A recent decision of the Romanian High Court of Cassation and Justice clarifies that decisions by the employer to end employment may be validly communicated to employees via e-mail but only if:
- the e-mail address to which the decision is communicated has been provided by the employee to the employer
- this manner of communication is customary between the parties
The more significant, practical relevance of this clarification from the court is that termination of employment only becomes effective on the date on which the decision is validly communicated to the employee. There have been instances in the past where employees have sought to challenge the valid receipt of a notice of termination, thereby potentially delaying the date on which employment actually ends.
The court’s recent clarification should help to limit future scope for such employee-challenge and reduce uncertainty.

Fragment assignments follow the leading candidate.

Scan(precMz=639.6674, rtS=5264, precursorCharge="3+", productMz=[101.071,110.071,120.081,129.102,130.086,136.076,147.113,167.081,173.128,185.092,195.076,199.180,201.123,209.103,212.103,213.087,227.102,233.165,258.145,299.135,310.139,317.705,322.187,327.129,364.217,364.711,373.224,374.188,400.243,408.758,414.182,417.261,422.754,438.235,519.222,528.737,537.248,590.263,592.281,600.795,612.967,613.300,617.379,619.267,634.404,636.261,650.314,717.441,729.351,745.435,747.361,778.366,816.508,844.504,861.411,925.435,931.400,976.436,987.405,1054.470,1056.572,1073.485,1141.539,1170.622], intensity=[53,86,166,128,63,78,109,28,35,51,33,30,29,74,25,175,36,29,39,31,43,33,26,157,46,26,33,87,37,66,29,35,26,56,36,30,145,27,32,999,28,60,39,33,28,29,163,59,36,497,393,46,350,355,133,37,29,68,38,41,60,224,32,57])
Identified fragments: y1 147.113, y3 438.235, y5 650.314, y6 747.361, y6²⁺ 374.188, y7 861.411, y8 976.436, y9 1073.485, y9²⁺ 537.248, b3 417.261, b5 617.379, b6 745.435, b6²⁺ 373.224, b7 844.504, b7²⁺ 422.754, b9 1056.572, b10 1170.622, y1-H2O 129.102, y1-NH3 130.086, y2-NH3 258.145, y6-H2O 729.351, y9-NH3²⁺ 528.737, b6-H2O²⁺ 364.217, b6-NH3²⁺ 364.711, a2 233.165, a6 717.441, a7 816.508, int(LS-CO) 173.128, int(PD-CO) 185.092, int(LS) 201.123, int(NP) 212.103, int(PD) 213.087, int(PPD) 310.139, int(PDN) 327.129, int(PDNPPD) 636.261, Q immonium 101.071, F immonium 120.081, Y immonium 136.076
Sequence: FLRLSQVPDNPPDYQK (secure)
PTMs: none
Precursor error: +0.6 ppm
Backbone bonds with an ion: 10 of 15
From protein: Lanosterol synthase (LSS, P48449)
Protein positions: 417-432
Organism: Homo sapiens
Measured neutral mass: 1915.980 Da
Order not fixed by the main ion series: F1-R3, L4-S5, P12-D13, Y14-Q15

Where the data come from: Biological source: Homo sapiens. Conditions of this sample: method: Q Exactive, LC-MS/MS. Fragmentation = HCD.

Extensive tax changes will have implications for employment
The enactment of the Emergency Governmental Ordinance no. 3/2017 has led to several amendments to tax legislation which will additionally impact upon the workplace. Amongst the more important changes are:
- contribution to the social health system has recently been calculated according to up to 5 times an employee’s gross average monthly salary (which, based on average gross monthly salaries in 2016, has given rise to an individual contribution of circa EUR 3,000). These provisions are now repealed so that contribution will be calculated against full salary and not subject to an upper threshold
- a further effect of the above amendment is that maximum social contributions will also now be calculated with reference to uncapped salary
These amendments, which will come into operation on 1 February 2017, are expected to have considerable impact on employment costs in Romania (in particular, for higher income earners).
Minimum pay to rise from 1 February 2017
Governmental Decision no. 1/2017 has determined that the minimum guaranteed gross base salary will rise to RON 1,450 from 1 February 2017. This increase applies to full time working (ie to 166 working hours per month on average) and does not include any bonuses, supplements, incentives, etc.
This 16% increase in the minimum gross salary will primarily affect industrial companies with a blue collar workforce on lower level salaries.